How Aerobics Helps Older Adults to Get Strong

How Aerobics Helps Older Adults to Get Strong

As people get in their 60s, 70s and 80s their bodies start showing signs of their age. In fact, two examples of physiological aging are a decline in their lung’s maximal aerobic capacity, and, also a decline in their skeletal muscle strength. As a result, older adults exercise with lower intensity, exercise for shorter periods of time and become limited in their ability to functionally perform some physical activities.

Maximal Aerobic Capacity

Above all, a lung’s maximal aerobic capacity determines the intensity and duration of physical activity that can be performed. In addition, the greater the lung’s maximal aerobic capacity, the more intensely physical activity can be performed and for longer periods of time. Most of all, outward signs of reduced maximal aerobic capacity appear when older adults engage in aerobic physical activities. Indeed, older adults start running out of breath earlier than when they were younger. In addition, older adults are able to sustain aerobic physical activities for shorter time periods.

Cardio or aerobic workouts force the heart and lungs to pump blood and oxygen to the muscles, brain, and the body. Consequently, cardio and aerobic workouts have a big impact on the health of older adults. In fact, regular aerobic workouts help the entire pulmonary system to increase the lung’s maximum oxygen capacity.

Physical Activity Guidelines

Most noteworthy, the latest physical activity guidelines recommend older adults get 150 minutes of moderate-intensity aerobic exercise each week. However, if chronic conditions limit them to less than 150 minutes, they should be as physically active as possible.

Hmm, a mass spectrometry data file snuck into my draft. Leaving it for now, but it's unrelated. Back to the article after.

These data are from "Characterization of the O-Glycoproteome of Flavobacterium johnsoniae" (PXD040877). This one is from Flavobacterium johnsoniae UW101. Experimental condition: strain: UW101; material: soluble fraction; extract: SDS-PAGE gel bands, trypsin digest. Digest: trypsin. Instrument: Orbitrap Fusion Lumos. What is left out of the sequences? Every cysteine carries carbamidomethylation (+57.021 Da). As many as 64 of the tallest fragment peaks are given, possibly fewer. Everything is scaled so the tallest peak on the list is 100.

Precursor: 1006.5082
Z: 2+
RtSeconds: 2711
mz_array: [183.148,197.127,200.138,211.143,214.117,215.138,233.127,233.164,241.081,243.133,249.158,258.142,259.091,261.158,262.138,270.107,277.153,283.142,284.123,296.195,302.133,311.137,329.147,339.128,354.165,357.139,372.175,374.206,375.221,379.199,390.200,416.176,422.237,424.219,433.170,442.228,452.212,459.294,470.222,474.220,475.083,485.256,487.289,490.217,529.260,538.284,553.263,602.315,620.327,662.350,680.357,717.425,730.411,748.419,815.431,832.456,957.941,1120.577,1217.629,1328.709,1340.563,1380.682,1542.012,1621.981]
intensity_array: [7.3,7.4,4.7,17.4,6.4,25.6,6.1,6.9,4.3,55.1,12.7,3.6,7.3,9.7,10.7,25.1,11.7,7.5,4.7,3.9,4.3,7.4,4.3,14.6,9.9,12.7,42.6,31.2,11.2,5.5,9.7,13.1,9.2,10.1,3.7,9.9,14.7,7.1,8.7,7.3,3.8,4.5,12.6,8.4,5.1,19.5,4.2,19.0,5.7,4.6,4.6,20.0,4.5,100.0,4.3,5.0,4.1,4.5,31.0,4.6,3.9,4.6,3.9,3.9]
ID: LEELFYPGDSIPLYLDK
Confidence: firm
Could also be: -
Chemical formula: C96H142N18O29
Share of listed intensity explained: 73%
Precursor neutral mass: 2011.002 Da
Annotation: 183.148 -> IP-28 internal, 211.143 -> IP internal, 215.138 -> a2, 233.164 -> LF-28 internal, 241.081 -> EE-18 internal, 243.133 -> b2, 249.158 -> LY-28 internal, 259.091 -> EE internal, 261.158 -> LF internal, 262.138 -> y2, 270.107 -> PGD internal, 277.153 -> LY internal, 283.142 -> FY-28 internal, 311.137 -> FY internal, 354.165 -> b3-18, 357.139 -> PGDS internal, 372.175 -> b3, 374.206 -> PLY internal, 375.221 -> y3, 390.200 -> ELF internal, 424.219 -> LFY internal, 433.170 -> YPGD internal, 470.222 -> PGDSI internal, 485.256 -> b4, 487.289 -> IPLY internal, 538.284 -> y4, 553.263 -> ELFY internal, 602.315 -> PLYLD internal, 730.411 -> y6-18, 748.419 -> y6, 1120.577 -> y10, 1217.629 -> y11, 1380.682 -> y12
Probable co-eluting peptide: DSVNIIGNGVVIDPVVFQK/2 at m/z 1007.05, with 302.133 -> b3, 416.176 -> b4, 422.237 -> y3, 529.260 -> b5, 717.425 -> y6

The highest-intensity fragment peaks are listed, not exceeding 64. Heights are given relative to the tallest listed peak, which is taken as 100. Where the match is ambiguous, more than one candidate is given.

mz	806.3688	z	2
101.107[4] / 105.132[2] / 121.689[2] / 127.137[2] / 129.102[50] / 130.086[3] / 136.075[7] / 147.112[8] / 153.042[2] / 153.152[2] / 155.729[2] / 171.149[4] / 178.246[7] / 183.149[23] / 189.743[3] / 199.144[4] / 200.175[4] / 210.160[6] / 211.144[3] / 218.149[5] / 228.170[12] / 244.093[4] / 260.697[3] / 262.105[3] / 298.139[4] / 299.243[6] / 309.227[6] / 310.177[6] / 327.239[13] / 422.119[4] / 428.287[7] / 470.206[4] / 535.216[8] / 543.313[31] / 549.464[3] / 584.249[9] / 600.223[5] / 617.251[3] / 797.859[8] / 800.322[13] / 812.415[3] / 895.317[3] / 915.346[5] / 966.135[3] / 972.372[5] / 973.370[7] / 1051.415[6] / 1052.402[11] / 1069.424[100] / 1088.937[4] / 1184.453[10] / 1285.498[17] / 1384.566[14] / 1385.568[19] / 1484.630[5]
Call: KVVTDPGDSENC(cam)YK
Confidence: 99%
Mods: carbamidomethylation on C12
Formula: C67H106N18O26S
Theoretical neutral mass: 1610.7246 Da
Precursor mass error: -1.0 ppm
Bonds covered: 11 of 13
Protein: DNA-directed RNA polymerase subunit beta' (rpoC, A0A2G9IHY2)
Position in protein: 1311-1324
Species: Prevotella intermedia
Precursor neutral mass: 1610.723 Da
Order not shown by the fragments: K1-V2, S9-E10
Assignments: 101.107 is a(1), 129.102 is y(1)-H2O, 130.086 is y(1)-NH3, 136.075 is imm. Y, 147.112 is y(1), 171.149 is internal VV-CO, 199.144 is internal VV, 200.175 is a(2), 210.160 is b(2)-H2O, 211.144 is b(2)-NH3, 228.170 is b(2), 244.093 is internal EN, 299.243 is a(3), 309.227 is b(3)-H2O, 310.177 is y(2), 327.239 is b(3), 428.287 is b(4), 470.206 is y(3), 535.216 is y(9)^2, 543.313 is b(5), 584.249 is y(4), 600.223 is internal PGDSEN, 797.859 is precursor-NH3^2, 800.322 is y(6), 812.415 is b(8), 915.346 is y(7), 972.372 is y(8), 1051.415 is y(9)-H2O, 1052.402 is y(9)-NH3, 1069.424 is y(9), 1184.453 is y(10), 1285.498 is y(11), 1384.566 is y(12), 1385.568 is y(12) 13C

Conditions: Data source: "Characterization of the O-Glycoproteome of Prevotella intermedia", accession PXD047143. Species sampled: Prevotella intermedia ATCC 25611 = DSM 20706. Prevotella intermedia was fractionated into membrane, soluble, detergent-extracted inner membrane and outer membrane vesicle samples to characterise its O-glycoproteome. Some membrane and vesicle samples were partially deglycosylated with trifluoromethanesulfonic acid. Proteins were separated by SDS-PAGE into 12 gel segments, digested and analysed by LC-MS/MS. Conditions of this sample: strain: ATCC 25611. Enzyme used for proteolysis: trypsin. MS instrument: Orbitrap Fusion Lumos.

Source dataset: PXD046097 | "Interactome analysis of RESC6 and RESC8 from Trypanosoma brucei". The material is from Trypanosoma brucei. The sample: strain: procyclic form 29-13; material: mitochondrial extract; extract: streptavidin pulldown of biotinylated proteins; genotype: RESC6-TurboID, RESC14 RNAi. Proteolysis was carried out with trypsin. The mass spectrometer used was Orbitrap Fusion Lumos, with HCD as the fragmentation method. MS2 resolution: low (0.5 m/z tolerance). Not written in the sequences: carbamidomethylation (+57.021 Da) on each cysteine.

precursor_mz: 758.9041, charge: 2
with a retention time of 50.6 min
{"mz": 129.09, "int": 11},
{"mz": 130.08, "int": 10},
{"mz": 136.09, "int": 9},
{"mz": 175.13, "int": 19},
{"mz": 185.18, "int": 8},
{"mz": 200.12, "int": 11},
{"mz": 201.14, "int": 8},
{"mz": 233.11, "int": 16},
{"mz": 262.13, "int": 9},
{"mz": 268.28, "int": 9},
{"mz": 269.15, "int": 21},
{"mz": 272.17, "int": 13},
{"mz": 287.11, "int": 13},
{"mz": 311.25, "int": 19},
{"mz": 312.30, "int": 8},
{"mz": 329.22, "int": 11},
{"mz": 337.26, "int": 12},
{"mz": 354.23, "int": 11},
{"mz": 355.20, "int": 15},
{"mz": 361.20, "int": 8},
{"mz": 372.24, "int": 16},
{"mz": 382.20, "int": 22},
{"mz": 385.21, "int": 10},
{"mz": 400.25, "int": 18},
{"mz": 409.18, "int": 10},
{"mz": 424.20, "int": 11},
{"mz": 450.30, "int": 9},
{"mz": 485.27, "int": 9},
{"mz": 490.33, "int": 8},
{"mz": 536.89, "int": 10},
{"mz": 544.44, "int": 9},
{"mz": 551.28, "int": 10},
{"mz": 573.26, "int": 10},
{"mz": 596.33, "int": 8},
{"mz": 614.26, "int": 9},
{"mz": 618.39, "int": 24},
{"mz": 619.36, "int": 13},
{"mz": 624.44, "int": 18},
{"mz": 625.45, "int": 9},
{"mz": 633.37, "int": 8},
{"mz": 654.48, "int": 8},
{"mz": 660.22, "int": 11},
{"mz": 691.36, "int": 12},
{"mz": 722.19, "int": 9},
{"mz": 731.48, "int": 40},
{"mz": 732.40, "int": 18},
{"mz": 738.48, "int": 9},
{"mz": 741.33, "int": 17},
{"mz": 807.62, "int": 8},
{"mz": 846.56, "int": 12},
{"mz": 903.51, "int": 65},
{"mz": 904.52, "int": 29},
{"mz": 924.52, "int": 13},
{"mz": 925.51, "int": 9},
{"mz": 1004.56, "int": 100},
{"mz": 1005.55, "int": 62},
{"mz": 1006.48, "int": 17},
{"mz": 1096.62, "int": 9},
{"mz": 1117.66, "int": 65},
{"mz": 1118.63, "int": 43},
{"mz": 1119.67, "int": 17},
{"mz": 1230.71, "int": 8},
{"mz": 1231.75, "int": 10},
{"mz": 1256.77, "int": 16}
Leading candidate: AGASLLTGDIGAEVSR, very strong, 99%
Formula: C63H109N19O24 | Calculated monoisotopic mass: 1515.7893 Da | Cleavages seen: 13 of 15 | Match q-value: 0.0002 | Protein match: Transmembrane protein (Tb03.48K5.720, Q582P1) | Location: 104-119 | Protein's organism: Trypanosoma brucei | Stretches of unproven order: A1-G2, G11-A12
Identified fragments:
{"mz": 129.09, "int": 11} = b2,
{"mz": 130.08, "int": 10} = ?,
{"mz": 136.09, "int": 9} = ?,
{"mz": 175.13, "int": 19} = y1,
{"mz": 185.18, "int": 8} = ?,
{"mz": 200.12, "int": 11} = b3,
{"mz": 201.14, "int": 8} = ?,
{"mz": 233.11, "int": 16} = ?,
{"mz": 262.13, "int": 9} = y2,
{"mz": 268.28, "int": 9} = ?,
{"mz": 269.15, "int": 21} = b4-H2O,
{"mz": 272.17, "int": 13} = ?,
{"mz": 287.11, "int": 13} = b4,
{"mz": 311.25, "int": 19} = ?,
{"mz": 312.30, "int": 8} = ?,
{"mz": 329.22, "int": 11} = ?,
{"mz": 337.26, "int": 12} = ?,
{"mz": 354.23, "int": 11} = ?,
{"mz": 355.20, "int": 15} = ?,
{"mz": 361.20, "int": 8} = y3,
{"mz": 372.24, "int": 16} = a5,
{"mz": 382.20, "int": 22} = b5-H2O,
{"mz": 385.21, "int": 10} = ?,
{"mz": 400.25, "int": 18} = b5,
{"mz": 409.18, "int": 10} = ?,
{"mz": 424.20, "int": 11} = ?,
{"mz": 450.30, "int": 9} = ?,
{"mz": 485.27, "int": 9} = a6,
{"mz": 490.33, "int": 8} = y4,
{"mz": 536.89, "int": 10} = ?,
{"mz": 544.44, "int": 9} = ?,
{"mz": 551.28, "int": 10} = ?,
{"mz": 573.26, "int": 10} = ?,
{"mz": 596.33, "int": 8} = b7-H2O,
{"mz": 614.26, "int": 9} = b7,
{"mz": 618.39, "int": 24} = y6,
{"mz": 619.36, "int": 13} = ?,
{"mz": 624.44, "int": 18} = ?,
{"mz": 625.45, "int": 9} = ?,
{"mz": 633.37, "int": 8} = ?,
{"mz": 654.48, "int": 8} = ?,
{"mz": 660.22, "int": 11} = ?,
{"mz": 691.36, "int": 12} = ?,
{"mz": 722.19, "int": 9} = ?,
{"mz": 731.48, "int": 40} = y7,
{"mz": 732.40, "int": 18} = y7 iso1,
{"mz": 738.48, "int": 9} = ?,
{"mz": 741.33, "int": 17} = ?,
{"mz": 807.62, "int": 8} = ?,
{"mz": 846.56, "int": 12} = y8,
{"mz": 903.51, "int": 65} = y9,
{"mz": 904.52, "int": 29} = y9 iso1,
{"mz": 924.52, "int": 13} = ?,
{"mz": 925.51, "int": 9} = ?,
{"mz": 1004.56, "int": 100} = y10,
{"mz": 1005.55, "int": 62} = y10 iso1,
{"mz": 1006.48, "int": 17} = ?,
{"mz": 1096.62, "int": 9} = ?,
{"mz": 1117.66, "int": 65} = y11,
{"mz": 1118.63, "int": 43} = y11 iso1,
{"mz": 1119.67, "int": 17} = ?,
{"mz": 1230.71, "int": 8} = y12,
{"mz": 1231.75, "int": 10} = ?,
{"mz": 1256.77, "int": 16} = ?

In addition, older adults should raise their heart rate for stretches of 10 minutes.  And in that time, they should do either moderately intense or vigorously intense physical activities.

Furthermore, the minimum time for moderately intense aerobic exercise is 30 minutes on each of the five days of the week. However, older adults will get even more benefits if they exercise for 60 minutes on each of the five days.

Moreover, they don’t have to do it all in one stretch. Indeed, they can break up the 30 minutes into shorter workouts of at least 10 minutes each. Most of all, only the total time spent on aerobic workouts should be at least 150 minutes per week.

As a rule, older adults are exercising at a moderate intensity when their breathing and heart rates are noticeably higher. However, they can still carry on a full conversation, except that their breathing may be heavier and or they may be sweating. In addition, on a 10-point scale, with zero being a state of rest, moderate intensity workouts would be a 5 or 6.

Aerobic Workouts for Older Adults

Older adults need just as much exercise as those under age 65. Furthermore, a wide variety of aerobic workouts are available for older adults. These include, swimming, walking, jogging, water aerobics, ballroom dancing, ellipticals, rowing, bicycling, to name just a few. And, exercise gear like sitting steppers help older adults, who are further along or have limited ability to exercise, get at least some aerobic workout.

Good News for the not so Active Older Adults

A 2019 study by Western University in Ontario, Canada reported that older adults can improve their brain health by short burst of even reasonably low intense physical activity. Researchers found that even only 10 minutes of aerobic activity, like walking, on a treadmill improves cognitive functions, such as memory and attention, of older adults. Moreover these benefits are achievable even by those who hadn’t exercised for a long time. The study of 17 older adults, with an average age of 73, found that boost in executive functions, such as planning and organizing, was achievable for exercise intensities ranging from moderate, heavy, and vigorous levels.

And these benefits are not limited to adults with high levels of cardiorespiratory fitness. In fact, these benefits are achieved across a spectrum of exercise intensities as well as across a spectrum of fitness levels. Meanwhile, the cognitive benefits are realized almost immediately.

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